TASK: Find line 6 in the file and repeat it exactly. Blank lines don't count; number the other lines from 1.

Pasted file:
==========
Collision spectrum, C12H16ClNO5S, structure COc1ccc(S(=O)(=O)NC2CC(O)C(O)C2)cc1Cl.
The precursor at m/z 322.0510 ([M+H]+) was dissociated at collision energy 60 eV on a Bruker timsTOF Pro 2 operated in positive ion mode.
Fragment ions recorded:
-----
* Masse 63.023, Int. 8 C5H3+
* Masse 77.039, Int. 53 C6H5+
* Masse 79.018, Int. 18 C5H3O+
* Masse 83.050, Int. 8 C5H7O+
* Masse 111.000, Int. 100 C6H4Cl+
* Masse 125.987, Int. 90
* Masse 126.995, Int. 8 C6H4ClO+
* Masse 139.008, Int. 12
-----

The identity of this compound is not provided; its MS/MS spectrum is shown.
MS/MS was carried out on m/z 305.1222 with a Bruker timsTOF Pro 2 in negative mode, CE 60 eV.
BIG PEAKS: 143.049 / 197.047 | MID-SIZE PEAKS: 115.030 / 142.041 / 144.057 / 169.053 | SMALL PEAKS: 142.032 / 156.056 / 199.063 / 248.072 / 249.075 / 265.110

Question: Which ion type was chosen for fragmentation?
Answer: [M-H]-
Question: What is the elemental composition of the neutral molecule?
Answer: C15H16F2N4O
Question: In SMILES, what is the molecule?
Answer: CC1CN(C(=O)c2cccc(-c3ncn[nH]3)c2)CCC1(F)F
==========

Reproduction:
* Masse 77.039, Int. 53 C6H5+